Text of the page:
Cardiac MRI of 56-year-old patient day 10 postinfarction: a: the delayed enhancement sequence on the short axis 10min after injection of contrast product shows enhancement of myocardial necrosis (arrow) in the area of the anterior interventricular artery; b: T2-weighted sequence with fat saturation, 2-chamber slice in the same patient: myocardial edema is visible (arrow) with hyperintense signals in the infarction area. Note the reactive pericardial effusion.


How to perform the delayed enhancement sequences during MRI

The major criteria for the precision of the assessment of the delayed enhancement area are:

the selection of the time between the injection and the performance of the sequence;
the selection of an appropriate inversion time, as explained above;
a fine slice thickness (6 mm) and a sufficient quantity of contrast product (0.2 mmol/kg).

For acute infarction, Wagner et al. [8] found no differences in the evaluation of the extent of necrosis between 5 and 30min after injection of 0.1 or 0.2 mmol/kg of gadolinium chelate. They underline that the accuracy of the measurement is related to the correctness of the inversion time setting. Although most authors agree that delayed enhancement sequences should be acquired between 10 and 15min after the injection of contrast product, shorter delays can be used [10, 11]. In a multicenter study of 282 patients with acute infarction and 284 patients with chronic infarction, Kim et al. [12] showed that the sensitivity of delayed enhancement sequences was highest (99% for acute and 91% for chronic infarction, with angiography as the reference), with gadolinium doses greater or equal to 0.2 mmol/kg. The authors also concluded that there was no significant difference for the gadolinium doses greater or equal to 0.2 mmol/kg between 10 and 30min after injection.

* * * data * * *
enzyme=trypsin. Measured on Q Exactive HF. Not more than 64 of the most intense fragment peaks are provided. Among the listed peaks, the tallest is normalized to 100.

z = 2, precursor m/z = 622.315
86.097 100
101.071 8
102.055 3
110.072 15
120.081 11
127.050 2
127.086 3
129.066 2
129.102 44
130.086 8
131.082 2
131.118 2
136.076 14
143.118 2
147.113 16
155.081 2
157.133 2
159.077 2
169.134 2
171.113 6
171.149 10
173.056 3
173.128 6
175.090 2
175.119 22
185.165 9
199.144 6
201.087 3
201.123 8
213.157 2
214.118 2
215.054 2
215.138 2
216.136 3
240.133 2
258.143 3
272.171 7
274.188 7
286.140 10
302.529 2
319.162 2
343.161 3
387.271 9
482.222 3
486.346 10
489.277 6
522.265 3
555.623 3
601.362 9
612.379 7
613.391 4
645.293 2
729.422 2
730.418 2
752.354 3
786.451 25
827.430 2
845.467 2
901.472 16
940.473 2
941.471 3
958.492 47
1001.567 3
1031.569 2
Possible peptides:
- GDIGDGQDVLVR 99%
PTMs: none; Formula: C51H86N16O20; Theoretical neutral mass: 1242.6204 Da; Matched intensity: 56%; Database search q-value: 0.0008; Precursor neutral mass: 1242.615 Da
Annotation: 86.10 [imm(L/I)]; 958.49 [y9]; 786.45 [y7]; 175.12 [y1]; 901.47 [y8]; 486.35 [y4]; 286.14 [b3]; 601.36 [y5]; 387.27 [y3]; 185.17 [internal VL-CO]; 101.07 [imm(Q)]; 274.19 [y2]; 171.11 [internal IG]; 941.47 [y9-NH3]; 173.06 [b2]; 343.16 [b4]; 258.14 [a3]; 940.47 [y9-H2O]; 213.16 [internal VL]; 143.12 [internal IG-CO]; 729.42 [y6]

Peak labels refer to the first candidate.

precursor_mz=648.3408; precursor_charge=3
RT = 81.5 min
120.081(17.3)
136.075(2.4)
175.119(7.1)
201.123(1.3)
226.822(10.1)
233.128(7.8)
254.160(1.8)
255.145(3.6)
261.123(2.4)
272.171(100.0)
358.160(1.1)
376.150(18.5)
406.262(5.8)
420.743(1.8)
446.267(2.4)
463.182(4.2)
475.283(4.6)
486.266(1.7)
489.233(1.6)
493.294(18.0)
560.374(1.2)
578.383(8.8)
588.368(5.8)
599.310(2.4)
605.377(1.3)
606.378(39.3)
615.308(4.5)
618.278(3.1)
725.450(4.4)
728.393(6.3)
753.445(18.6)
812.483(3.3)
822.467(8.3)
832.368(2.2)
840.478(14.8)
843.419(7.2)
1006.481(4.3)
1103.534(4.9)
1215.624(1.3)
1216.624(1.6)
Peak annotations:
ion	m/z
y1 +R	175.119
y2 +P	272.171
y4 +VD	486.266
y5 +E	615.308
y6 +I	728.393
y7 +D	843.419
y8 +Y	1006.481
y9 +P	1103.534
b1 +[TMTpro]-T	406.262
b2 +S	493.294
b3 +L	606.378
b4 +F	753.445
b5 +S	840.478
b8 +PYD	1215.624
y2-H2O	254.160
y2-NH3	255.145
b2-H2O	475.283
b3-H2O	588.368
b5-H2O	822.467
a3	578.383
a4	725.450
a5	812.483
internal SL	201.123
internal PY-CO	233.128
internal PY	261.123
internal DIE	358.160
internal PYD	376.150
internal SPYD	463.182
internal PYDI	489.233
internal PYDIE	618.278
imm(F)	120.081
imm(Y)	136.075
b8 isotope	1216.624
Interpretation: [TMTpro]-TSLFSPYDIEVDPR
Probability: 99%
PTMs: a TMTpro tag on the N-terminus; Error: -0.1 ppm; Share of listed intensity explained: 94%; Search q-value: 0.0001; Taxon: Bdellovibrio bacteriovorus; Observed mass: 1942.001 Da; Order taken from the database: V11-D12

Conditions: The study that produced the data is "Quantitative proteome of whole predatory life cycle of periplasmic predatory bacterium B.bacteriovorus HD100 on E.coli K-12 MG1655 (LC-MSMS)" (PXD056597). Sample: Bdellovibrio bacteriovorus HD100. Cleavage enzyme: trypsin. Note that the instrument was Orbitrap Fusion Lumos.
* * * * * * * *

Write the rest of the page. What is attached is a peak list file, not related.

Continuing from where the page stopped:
Diagnosis of the acute or chronic character of the MI

Progress has been made in adapting T2-weighted sequences in cardiac MRI, to improve the search for intramyocardial edema in order to differentiate acute and chronic infarction; [13, 14, 15, 16]. The presence of myocardial edema in the ischemic area of T2-weighted sequences with fat saturation is a robust marker of the acute nature of an infarction (Figure 1b). On the other hand, dyskinesia and thinning of the wall indicate that it is chronic. Extracellular contrast products enhance the myocardium but cannot distinguish between acute and chronic infarction. Saeed et al. [17] described the possibility of using the combination of an intravascular contrast product and a standard contrast product to define the age of the infarction, for the intravascular product will enhance only the acute infarction [17]. This phenomenon is explained by the great microvascular permeability during the acute phase of infarction, which disappears as it heals.